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Reconciliation - The Need for a New Vision

by Peter Howson
The Canberra Times, May 2000.




The Council for Aboriginal Reconciliation seeks an apology for "the injustices of the past" despite its rejection by the great majority of Australians (rumoured around 80 per cent on the latest poll) and the Prime Minister, who has already expressed sincere regret about them. Mr Howard has also correctly rejected the Declaration's proposal to recognise "continuing customary laws, beliefs and traditions", and the right of Aborigines to "self determination within the life of the nation".


As a former Minister for Aboriginal Affairs, my sole and sincere concern is the interests of Aborigines and good relations between them and whites, but the Council is completely out of touch with real Aboriginal interests. An entirely new approach to reconciliation is required.


The essential need is to reverse both the separatist policies and the rhetoric of alleged past injustices and, instead, promote closer Aboriginal involvement in the wider community. The movement out of traditional communities is already well under way but it needs furthering. At the same time, within those communities civil society as it exists elsewhere must be restored by proper policing and proper education.


That does not mean Aborigines abandoning links with their traditional cultures, anymore than migrants to Australia from countries with different cultures completely abandon theirs for our predominantly Anglo-Saxon one. Nor does it mean that white Australians will stop absorbing some of Aboriginal culture. History suggests that all cultures absorb from each other. But that is best achieved by letting the process take its natural course, not by artificially protecting one culture or another.


Supporters of the separatist-past injustices approaches to reconciliation are overlooking hard facts that show their many failures and inconsistencies. For example, new evidence from recent court cases shows that most Aboriginal children of mixed blood were removed by their parents for educational reasons. Where the Government effected removals, they were almost all with parental consent. The NSW test case comprehensively rejected the claim of someone described by Sir Ronald Wilson as a typical stolen child. Thus, claims in his report, Bringing Them Home, that between one tenth and one third of Aboriginal children were "stolen" have lost all credibility, as has Lois O'Donoghue's claim to have been "stolen" now it has become known her father placed her in the AIM mission.


Sir Ronald's claim that the removal of mixed-blood children constituted "genocide" is also revealed as absurd, although that has doubtless attracted the attention of the United Nations Committee that investigates racial discrimination claims. Already, an international journal has published an article highlighting the potential for Australia to become The World's Next Pariah. If anyone owes an apology, it is Sir Ronald to the nation for unnecessarily increasing our guilt complex and casting an unjustified slur on our reputation.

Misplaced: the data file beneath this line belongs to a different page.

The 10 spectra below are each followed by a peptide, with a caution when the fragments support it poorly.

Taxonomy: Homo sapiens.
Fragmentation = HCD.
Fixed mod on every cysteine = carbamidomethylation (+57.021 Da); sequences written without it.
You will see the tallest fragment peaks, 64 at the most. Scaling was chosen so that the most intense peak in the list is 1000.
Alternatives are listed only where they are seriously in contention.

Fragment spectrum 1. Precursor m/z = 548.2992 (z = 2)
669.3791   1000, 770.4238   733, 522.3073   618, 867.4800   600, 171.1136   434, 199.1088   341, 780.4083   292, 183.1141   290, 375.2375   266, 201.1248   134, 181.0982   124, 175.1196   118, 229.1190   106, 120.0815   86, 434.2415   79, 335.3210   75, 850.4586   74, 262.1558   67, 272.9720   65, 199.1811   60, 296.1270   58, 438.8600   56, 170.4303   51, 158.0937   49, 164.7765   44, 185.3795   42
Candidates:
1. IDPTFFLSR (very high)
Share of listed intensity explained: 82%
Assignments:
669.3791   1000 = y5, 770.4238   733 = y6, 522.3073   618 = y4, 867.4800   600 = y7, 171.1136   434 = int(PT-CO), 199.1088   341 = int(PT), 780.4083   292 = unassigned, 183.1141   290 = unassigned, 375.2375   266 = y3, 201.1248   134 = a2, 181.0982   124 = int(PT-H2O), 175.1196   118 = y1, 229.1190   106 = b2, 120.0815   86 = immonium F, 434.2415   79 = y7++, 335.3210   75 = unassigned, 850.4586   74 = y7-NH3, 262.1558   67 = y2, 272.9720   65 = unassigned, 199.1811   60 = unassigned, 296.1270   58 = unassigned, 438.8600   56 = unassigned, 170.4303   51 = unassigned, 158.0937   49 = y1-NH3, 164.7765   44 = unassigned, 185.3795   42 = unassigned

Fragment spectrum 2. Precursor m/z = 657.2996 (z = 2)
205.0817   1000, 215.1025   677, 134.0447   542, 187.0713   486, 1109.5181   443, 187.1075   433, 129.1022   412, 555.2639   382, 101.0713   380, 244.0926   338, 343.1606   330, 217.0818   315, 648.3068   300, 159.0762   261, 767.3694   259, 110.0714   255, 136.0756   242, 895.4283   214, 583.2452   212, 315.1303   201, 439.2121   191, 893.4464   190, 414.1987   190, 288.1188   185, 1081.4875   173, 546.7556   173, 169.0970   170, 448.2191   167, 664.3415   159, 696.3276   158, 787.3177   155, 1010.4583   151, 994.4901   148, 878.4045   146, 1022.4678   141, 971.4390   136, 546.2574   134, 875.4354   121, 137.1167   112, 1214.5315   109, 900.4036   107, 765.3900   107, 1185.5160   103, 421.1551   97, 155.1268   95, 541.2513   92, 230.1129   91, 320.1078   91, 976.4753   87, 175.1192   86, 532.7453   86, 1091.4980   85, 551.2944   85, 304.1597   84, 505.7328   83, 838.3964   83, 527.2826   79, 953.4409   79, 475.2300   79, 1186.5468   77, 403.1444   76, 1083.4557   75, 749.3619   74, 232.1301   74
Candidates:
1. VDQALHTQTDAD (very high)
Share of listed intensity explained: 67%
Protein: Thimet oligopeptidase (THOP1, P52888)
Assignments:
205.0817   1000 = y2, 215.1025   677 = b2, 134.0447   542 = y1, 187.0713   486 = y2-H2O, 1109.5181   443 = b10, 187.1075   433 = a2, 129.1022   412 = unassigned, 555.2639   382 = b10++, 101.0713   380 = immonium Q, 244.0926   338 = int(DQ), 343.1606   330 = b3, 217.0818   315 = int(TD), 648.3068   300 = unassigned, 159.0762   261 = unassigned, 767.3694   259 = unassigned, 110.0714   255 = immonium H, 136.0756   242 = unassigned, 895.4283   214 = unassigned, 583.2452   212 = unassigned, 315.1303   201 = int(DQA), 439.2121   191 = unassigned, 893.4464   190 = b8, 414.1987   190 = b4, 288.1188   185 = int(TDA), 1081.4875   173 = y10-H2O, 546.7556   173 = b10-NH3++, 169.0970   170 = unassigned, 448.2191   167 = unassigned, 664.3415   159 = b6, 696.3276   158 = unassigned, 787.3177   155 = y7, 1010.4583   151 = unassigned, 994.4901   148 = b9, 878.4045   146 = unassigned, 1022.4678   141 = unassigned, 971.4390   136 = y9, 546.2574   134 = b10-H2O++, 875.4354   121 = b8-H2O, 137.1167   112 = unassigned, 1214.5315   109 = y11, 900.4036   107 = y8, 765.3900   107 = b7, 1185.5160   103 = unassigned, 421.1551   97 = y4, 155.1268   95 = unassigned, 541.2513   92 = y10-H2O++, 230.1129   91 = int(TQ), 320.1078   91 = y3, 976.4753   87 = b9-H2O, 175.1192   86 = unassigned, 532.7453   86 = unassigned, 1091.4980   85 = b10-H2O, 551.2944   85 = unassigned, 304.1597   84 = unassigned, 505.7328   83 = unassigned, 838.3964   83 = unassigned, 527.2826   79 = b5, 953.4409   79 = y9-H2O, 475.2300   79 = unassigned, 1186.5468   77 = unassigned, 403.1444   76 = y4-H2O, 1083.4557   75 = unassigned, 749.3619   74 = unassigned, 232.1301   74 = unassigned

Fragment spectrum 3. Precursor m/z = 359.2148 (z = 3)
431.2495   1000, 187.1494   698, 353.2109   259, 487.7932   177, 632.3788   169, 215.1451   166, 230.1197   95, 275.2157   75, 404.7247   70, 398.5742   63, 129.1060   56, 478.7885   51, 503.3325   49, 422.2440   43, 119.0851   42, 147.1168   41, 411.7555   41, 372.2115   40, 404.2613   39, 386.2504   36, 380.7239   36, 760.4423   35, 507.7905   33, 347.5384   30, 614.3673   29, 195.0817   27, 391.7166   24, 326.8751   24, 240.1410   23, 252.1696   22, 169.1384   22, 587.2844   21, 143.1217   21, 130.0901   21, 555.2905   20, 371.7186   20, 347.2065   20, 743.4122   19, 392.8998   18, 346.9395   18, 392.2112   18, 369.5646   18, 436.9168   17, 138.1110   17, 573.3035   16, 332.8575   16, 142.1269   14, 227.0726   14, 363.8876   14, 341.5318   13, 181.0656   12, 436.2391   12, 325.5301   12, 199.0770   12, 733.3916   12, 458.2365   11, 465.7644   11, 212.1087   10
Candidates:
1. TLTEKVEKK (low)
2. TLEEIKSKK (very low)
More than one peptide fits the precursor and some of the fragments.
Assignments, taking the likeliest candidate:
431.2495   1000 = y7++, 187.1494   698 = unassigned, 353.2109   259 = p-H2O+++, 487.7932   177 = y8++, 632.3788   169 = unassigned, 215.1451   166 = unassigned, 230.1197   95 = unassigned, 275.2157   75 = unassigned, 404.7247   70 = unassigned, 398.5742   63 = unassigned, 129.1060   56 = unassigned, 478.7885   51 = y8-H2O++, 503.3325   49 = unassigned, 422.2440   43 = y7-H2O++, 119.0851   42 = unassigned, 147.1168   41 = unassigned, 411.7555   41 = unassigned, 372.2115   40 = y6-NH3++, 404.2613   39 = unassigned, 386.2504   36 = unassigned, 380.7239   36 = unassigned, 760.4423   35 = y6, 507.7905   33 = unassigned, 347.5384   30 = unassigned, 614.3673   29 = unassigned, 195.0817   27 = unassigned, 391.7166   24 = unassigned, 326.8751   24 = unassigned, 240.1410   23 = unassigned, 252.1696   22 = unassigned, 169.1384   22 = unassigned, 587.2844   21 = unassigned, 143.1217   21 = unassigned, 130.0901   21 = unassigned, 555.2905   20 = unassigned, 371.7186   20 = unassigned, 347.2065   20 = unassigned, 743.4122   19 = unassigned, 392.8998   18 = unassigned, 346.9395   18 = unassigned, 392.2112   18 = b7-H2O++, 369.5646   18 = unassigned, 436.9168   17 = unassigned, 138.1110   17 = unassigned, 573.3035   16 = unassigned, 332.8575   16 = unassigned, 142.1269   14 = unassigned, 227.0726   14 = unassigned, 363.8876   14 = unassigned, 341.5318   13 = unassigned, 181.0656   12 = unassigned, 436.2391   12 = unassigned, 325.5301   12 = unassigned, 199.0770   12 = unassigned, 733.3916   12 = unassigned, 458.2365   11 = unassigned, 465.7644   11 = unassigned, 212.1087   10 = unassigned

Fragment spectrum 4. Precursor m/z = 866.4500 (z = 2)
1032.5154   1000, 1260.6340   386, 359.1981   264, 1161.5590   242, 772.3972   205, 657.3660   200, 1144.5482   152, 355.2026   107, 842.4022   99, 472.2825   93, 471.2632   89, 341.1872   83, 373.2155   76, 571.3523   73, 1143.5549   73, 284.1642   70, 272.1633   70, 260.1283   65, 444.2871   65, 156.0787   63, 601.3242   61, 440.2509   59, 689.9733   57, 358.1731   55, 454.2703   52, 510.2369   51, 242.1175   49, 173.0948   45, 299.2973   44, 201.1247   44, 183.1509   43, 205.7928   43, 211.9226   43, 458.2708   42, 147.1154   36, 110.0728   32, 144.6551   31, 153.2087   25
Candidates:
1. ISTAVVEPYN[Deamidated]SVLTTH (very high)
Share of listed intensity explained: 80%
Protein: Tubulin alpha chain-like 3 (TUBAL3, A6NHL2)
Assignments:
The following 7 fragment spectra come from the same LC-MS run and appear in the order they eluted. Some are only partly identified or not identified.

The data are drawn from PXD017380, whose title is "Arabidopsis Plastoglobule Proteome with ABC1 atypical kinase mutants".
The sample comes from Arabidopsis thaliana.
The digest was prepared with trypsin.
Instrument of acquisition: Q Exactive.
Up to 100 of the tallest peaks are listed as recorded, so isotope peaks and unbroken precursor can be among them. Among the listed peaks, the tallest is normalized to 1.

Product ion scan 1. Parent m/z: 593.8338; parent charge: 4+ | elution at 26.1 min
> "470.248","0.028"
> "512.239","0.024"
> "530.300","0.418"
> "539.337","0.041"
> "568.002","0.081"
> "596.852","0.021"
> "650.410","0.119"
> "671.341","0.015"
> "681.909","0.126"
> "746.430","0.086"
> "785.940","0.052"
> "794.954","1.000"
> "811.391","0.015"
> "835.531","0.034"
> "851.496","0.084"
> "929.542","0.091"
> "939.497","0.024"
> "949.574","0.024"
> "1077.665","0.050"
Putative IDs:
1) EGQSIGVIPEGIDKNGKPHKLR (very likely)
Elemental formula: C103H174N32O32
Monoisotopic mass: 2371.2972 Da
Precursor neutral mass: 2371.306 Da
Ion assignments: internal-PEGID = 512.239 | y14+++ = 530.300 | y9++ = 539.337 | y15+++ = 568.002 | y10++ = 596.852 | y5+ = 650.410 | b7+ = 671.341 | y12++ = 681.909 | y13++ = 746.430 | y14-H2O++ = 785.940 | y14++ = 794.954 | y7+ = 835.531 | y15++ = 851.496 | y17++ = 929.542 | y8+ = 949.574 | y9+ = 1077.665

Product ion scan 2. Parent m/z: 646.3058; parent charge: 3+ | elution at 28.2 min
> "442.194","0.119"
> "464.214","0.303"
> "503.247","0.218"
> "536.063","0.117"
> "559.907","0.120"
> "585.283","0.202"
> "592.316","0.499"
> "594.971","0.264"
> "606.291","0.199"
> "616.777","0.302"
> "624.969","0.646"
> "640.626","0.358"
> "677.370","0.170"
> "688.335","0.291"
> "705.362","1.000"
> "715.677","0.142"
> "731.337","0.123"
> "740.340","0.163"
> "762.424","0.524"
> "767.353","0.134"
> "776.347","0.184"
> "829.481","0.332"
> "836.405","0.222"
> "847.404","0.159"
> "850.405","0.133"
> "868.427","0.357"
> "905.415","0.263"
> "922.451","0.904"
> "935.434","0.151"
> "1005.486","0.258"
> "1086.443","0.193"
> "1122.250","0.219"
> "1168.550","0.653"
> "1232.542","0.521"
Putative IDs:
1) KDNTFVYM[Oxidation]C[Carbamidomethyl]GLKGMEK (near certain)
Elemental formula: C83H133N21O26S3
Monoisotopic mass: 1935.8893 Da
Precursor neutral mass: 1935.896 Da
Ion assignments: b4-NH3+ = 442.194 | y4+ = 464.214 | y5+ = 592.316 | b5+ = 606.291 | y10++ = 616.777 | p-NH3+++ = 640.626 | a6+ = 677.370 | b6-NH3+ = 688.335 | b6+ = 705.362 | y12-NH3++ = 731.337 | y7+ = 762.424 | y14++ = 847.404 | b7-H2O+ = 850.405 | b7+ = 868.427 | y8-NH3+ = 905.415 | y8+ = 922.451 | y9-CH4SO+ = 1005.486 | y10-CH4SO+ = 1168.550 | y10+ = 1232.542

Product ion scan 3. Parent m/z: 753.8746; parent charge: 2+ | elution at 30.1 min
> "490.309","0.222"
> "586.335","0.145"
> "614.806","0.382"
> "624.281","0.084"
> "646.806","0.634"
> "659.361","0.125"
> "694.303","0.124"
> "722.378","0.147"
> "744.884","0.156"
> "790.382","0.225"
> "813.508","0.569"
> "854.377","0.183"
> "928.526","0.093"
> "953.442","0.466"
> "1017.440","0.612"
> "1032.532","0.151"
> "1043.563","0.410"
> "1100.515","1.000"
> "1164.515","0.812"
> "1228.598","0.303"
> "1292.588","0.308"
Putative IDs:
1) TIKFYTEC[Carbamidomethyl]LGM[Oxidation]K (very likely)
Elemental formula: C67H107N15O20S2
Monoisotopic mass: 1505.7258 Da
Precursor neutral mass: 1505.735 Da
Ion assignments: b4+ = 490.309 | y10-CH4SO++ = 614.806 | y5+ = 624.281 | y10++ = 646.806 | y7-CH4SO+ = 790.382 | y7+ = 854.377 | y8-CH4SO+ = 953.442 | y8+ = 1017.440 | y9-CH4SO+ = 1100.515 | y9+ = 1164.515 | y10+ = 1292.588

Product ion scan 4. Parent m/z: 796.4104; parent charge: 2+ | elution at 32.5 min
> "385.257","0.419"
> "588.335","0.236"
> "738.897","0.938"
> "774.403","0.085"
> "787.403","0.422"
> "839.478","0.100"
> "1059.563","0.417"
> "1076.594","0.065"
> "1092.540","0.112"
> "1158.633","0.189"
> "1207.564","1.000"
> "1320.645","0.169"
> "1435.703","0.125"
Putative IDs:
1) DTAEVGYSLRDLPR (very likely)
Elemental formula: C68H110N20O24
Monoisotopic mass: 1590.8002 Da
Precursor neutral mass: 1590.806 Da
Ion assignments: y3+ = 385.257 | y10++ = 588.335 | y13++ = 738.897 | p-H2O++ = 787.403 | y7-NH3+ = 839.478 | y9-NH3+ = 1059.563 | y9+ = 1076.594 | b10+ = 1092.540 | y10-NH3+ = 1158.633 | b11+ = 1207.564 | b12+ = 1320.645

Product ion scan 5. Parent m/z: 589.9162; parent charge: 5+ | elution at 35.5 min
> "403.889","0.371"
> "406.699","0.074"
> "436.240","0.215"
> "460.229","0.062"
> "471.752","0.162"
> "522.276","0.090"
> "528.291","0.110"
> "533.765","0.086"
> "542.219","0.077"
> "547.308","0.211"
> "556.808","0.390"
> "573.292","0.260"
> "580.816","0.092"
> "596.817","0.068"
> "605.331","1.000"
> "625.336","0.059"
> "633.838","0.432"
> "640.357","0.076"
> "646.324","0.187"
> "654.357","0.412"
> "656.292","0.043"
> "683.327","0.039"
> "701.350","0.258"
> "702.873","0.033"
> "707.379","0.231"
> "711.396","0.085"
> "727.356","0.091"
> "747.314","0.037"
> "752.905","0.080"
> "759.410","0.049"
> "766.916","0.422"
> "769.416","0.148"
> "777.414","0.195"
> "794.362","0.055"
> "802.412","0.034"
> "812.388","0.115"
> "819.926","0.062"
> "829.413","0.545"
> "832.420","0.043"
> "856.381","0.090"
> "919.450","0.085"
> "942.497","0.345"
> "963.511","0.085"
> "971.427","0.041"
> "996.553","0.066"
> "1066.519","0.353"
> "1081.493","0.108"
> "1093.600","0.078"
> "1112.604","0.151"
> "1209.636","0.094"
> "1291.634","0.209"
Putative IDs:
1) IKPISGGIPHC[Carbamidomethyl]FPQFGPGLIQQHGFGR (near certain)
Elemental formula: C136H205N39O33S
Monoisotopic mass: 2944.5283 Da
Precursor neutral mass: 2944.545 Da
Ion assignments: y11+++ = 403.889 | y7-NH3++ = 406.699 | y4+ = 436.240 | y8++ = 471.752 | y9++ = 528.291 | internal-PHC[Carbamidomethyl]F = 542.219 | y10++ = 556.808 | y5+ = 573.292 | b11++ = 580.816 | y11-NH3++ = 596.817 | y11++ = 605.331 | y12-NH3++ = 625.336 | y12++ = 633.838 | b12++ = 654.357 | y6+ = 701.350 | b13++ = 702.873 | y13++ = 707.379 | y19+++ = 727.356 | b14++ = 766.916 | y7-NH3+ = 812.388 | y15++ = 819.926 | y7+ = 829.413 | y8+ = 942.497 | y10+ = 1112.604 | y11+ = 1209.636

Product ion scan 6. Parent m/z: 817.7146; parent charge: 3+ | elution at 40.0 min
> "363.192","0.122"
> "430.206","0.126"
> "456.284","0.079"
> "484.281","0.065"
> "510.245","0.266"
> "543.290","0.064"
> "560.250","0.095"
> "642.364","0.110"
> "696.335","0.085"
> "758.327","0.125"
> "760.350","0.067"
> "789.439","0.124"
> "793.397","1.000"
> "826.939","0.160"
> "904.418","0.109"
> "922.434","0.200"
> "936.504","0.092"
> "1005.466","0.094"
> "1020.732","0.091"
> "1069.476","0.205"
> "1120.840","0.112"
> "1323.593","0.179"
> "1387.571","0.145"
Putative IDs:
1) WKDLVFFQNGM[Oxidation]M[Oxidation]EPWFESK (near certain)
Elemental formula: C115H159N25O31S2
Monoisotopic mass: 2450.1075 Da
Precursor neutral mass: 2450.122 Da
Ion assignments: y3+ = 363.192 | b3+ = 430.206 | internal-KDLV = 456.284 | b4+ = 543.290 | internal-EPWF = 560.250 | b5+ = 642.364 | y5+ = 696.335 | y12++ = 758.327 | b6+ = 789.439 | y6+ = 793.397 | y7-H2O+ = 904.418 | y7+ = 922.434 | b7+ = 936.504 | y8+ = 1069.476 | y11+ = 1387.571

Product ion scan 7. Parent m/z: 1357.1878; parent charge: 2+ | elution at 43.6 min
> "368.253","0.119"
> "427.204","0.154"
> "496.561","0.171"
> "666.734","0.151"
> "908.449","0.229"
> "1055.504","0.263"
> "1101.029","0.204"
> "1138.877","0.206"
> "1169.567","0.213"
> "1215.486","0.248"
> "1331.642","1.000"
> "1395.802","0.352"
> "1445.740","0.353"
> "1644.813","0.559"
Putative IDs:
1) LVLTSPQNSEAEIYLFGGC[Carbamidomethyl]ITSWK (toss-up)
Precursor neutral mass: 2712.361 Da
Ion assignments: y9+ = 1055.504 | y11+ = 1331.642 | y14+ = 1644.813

Perhaps the worst feature of the focus on the apology issue, however, is that it diverts attention from serious real problems and encourages Aborigines to look to the past for their explanation. This is also true of those continuing to pursue the separatist-preservationist approach.

Thus, Professor Morphy claims (C Times 8/5) that moving Aborigines away from their land "is neither an acceptable nor a practical solution and would eventually have a negative impact on the cultural and environmental heritage of all Australians." But Aborigines have increasingly been determining their own solutions that are quite different to the Professor's. Thus, not only are over 70 percent of Aborigines living in urban communities and professing Christianity: nearly two-thirds of indigenous adults are also married (de facto or de jure) to non-indigenous spouses and the majority of Aborigines are of mixed descent.


Equally, many reports have now revealed the horrific violence in traditional Aboriginal communities, which cannot be dismissed simply by asserting this happens in other underprivileged communities. Contrary to the alternative "colonisation effects" explanation, a growing number of studies attribute violence in Aboriginal communities to policies of cultural recognition, land rights and self-determination.


For example, the report by John Reeves QC on Northern Territory land rights concluded that these policies have resulted in "hopelessness, despair, and anti-social behaviour .and contempt and hostility." Again, former ALP Senator Bob Collins' report on Aboriginal education in the Territory revealed that, against the background of encouragement given to Aboriginal languages and the shocking failure to enforce school attendance, some 80 per cent of Aboriginal children are illiterate. The traditional communities have land but they have mostly become economic and cultural prisons where the residents are almost totally dependent on the dead-end of social welfare.


The real issues are not what happened in the past, the preservation of old customs or some special recognition of Aboriginal rights. Genuine reconciliation will only occur through both Aboriginal and white cultures coming together in the context of modern society, where employment can provide self-respect and where all Australians have the same rights and obligations.


Peter Howson was Minister for Aboriginal Affairs in 1971 and 1972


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